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independently of the shapes selected for the 1st and 2nd surfaces, as well as of the front distance and location of the source of radiation, respectively. However, in this case the direction coefficient sign at the exit point for the refracted ray reverses. Let us show the effect of these properties, firstly for the lenses of the minimal thickness with the thickness equal to the periodicity length L and half periodicity length L 2. For the lenses of a greater thickness multiple to half the periodicity length, these properties also take effect. A lens of thickness d , by the optical axis at a distance equal to the periodicity length L is made from a material with the radial RI distribution n y , which corresponds to (1) and is known for the given wavelength, and is limited by the refracting 1st and 2nd surfaces of the same shape with generatrixes y1 z and y2 z and disposed in a homogeneous medium (assume homogeneous medium RI n1 1 (air)). In the case under consideration, the same shape of the refracting surfaces of the lens d thickness, which is equal to the periodicity length L , means that the 2nd surface represents the 1st surface after parallel translation along the optical axis z by a distance d . As a result, a distance along the axis z between any separate initial point on the 1st surface, which has a certain height above the axis z , and a point on the 2nd surface having the same height above the axis z and located on a straight line parallel to the axis z with the initial point of the 1st surface will be the same and equal to the thickness d L . In the simplest case, the refracting 1st and 2nd surfaces of the same shape may be the surfaces of revolution, but in more general case, this is optional. The 1st surface vertex is located in the origin of the coordinate system. The axis z represents the optical axis of the lens. Assuming that the lens is axially symmetrical, consideration is made in the meridional plane. The incident beam for the 1st surface originating from the point M 1 of the optical axis has a direction coefficient u К 1 1 and is refracted in the point A having coordinates zC1 , yC1 . Let us denote: the angle of incidence of a ray on the 1st surface as 1 , the angle of refraction on the 1st surface as 1 , normal to the 1st surface in a point A as N1 , the angle of incidence of a ray on the 2nd surface as 2 , the angle of refraction on the 2nd surface as 2 , and normal to the 2nd surface in a point B as N 2 . Let us denote: direction coefficient of the entrance ray refracting on the 1st surface in point A as uT 1 , direction coefficient of the ray refracted on the 1st surface in a point A as uE1 , direction coefficient of the ray refracting on the 2nd surface in a point B as uT 2 , and direction coOPJ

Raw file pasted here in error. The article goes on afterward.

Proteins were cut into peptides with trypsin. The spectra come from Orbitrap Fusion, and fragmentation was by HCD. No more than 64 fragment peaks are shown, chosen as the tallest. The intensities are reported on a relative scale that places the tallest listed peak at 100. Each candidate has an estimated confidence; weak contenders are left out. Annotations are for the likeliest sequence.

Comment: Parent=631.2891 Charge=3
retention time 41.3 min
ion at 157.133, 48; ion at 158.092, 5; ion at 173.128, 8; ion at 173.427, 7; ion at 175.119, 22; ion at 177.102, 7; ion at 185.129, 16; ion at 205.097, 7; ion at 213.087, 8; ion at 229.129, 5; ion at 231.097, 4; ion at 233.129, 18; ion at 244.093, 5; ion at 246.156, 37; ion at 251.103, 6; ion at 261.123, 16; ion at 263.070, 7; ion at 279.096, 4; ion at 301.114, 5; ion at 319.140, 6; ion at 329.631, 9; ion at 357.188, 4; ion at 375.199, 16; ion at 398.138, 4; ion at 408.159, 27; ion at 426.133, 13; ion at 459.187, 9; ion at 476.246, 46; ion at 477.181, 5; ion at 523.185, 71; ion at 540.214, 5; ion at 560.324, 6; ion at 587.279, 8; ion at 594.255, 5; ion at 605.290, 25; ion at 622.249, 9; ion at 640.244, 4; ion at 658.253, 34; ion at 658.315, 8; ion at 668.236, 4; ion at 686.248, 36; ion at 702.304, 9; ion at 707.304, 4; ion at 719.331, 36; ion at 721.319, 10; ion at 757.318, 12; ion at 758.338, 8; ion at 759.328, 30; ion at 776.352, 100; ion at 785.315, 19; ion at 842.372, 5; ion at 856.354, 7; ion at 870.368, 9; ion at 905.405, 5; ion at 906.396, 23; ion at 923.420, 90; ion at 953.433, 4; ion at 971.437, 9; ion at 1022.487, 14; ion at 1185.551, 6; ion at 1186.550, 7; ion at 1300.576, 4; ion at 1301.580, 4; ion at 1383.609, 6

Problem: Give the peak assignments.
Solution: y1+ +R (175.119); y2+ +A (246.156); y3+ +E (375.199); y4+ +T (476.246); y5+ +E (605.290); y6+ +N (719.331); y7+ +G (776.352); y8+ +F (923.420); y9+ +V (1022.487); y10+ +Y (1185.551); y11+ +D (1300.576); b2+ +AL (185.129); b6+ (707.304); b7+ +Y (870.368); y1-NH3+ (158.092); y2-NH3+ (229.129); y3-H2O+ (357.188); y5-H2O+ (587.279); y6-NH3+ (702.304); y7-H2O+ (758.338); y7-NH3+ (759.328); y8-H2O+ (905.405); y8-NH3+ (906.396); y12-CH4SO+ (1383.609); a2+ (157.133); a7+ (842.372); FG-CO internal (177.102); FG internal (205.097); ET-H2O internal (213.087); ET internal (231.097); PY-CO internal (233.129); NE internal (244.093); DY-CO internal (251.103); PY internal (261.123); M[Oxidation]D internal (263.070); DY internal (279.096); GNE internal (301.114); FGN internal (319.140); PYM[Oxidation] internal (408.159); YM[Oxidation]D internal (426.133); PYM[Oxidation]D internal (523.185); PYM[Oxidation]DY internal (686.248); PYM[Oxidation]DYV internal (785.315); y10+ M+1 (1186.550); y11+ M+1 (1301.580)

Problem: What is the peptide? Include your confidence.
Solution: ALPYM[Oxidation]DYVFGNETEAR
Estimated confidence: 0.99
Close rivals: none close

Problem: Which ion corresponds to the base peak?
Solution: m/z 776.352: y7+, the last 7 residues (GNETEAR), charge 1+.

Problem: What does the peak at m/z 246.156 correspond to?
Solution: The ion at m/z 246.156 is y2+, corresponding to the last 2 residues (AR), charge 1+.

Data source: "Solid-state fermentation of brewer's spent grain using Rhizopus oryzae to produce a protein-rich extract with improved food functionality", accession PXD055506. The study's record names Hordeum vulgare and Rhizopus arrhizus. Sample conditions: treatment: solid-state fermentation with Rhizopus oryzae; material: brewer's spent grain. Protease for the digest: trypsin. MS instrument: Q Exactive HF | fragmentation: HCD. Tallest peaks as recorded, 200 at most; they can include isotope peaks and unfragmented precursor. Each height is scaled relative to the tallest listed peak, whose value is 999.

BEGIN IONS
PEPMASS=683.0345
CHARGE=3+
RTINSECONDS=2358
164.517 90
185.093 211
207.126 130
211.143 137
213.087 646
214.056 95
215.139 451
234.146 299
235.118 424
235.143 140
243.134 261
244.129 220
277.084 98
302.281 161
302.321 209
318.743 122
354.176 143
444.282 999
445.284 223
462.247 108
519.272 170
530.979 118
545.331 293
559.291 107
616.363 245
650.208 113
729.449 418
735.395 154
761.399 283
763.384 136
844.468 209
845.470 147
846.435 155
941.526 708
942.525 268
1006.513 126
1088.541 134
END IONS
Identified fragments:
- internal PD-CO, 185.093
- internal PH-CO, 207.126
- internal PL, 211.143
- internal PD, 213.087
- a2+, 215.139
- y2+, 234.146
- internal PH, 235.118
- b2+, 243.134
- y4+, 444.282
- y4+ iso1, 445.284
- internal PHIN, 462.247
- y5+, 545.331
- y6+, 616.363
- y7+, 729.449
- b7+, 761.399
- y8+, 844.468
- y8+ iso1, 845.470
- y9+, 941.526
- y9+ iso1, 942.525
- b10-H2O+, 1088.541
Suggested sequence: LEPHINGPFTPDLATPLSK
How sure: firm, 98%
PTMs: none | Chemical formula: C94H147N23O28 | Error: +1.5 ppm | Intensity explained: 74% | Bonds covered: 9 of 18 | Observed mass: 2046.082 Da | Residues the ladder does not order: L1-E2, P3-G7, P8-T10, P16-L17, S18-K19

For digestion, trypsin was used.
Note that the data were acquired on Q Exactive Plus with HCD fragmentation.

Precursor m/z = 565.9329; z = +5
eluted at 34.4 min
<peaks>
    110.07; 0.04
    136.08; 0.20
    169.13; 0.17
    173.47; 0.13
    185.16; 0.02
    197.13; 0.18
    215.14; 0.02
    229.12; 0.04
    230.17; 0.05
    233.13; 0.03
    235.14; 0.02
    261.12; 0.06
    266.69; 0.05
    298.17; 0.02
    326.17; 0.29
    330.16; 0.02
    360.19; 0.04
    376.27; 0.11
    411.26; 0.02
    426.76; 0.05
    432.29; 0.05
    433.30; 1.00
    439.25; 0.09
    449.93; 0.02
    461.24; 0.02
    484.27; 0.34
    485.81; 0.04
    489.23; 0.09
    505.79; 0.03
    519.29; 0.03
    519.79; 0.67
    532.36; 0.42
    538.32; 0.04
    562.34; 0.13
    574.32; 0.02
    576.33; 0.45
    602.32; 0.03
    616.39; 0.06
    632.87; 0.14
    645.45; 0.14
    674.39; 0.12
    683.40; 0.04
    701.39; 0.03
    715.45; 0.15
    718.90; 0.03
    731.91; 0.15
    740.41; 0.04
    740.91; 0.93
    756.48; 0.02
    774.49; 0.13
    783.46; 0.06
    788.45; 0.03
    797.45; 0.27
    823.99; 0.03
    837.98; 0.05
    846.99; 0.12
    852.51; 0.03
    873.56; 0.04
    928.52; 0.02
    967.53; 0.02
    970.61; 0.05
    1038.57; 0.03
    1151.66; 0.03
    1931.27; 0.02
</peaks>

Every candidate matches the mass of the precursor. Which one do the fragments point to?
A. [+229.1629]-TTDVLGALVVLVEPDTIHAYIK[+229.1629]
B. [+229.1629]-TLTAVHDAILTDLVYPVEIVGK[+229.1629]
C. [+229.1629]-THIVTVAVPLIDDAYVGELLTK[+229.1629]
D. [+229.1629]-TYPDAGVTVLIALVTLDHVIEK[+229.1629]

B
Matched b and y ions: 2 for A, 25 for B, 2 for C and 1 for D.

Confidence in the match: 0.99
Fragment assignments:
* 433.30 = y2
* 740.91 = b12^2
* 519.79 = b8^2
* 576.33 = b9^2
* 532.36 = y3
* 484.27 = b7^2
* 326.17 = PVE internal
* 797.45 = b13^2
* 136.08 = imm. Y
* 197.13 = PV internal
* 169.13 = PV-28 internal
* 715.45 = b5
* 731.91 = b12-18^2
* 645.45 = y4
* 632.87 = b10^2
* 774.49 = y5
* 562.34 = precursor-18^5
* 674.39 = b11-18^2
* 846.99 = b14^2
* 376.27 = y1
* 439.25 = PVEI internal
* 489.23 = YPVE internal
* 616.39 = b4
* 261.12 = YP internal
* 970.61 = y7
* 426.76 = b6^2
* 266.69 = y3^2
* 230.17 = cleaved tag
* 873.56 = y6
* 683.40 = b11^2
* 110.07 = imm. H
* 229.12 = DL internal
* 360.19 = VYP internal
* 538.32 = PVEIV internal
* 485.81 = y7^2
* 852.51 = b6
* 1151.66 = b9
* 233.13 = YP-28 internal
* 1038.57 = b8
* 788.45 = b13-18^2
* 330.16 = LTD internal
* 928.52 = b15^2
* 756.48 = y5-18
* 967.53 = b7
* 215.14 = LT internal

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efficient of the ray refracted on the 2nd surface in a point B as uE 2 . Direction coefficient u N 1 of the normal N1 to the 1st surface in a point A can be expressed as follows: u N 1 1 y1 z ,

(13)

where y1 z is the 1st derivative of y1 z . Direction coefficient u N 2 of the normal N 2 to the 2nd surface in a point B can be expressed as follows: u N 2 1 y2 z ,

(14)

where y2 z is the 1st derivative of y2 z . Let us consider the case of the 1st convex and the 2nd concave surfaces for a lens with the thickness multiple to L (Figure 4). The refraction scheme in Figure 3 relates to cases when after the refraction the direction coefficient uE1 of the exit ray refracted on the 1st surface is negative. For this case, a general scheme of the ray path in the lens is shown in Figure 5. For the refraction schemes shown in Figure 3, the angle of incidence 1 in the point A on the 1st surface can be determined from the following expression: tan 1 uT 1 u N 1 1 uT 1u N 1 ,

(15)

and the angle of refraction 1 is obtained from the expression tan 1 u E1 u N 1 1 u E1u N 1 ,

(16)

Moreover, according to Snell's refraction law

uT 2 uE1 ;

(18)

3) according to the condition Equation (8) and ratios Equation (9), Equation (13) and Equation (14), and since shapes of the 1st and 2nd surfaces are the same, direction coefficient u N 2 of the normal N 2 to the 2nd surface in the point B will be equal to the direction coefficient u N 1 of the normal N1 to the 1st surface in the point A, and thus uN 2 uN1

to

(19)

The angle of incidence 2 in the point B will be equal tan 2 uT 2 u N 2 1 uT 2 u N 2

(20)

Taking into account Equation (18) and Equation (19) and substituting them into Equation (20), we get: tan 2 u E1 u N 1 1 uE1u N 1

(21)

Comparing Equation (16) and Equation (21), we get: